My mother is making tea. I inch closer to the pot and let the steam waft into my face. It is the most comforting smell in the world for me. It reminds me always of quiet evenings after school when dad came home after work and I finished my homework on the dining table. I wasn't allowed to drink tea till I was much older but on some days, mom would let me have a sip. Those sips were like a peek into all things grown up, a glimpse to all the freedom that will come soon.
I am 13 when I am finally allowed to drink tea properly, still not too much, just a small cup in the evening. I dunk the sweet raisin bun bought for a few sen from the roti man and watch the tea rivulets trickle down the side of my hands as I gobble the bun.
I remember the pots and pots of tea brewed on Divali day for the streaming guests. And the tea shared after a favourite uncle's wedding, amidst the teary spectacle of goodbyes, noisy children, wilting flowers and messy decorations still strewn along the aisle.
Teh tarik, those floating creamy concoctions, a glistening yellow-brown in the air. Often overly sweet, the frothy air bubbles brim from the cheap plastic glass. Cooling parched throats on swelteringly hot days.
Tea my mother wakes up to make on nights that I stay up to study for an exam. The tea of elation when we gathered to celebrate exam results. The tea of relief we all drank the morning the much delayed letter saying that I was accepted at university arrived.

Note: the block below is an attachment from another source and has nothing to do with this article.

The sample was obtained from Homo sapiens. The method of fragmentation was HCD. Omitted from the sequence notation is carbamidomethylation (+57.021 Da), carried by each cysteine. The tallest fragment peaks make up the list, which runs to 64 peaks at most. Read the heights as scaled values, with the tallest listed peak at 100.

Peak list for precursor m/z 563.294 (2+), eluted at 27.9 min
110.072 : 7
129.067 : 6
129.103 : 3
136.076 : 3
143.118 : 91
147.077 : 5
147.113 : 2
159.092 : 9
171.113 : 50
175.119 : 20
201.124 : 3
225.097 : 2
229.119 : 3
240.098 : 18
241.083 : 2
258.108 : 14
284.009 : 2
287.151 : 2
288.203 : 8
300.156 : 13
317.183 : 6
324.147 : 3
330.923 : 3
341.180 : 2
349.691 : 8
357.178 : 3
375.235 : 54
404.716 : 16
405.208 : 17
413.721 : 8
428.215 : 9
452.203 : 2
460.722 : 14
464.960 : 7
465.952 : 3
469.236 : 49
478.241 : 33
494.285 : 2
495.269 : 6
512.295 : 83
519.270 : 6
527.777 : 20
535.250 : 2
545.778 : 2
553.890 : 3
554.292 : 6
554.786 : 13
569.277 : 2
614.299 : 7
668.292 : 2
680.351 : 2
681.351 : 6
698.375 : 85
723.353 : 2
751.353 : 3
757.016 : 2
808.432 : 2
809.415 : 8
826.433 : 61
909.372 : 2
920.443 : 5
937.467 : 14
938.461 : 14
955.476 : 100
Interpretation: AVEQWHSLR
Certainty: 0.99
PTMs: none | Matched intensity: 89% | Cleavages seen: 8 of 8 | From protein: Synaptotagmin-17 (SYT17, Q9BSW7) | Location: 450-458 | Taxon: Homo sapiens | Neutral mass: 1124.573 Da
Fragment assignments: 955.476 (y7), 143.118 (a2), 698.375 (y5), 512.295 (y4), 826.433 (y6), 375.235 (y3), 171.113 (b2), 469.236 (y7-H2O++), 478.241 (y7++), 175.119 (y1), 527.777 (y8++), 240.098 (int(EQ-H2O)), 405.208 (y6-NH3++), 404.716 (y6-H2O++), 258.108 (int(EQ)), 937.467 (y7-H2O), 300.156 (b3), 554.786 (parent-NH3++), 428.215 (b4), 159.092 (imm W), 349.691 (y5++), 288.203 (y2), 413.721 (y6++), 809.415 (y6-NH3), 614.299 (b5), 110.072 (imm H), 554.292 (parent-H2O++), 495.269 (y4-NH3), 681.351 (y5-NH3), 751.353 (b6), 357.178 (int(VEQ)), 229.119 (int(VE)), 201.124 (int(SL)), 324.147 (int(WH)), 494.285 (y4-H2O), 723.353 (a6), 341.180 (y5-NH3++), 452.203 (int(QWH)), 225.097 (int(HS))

Jasmine, oolong, assamese, darjeeling, earl gray and green tea. Tea infused with ginger, raspberry, lemon, almonds, peppermint, camomile. Friendships built over tea and curry puff. Late night tea at the Bangsar mamak where I smoke my first cigarette and decide that I don't like it after all. But smoke anyway because it is cool to do so.
It is my first winter in England and I am trying to make my own masala tea. I pound the ginger and boil it with cardamom, cinnamon and cloves. I add more sugar but it just doesn't taste right. It imbues my heart with the gnawing loneliness of harsh and cold days.
Tea that was all wrong. The brackish tea that was handed over the day my grandma died and strange women stood making the brew in the kitchen. A watery tea, a sloshing brown mud coloured tea. All wrong, wrong. Like the tea left undrunk, when hot tears streamed furiously after the exchange of the most hurtful words. And the tea that I never made the day you left in a huff and we had our first major row.
Milky tea at a road side hillstation tucked at the Himalayan foothills which I hold with hands still adorned with bridal mehendi. Realizing that I didn't want to keep my mind shut from you anymore. Posh afternoon tea to be had while nibbling dainty sandwiches, scones and clotted cream. Chai Tea Latte to unburden the mind and feel light again.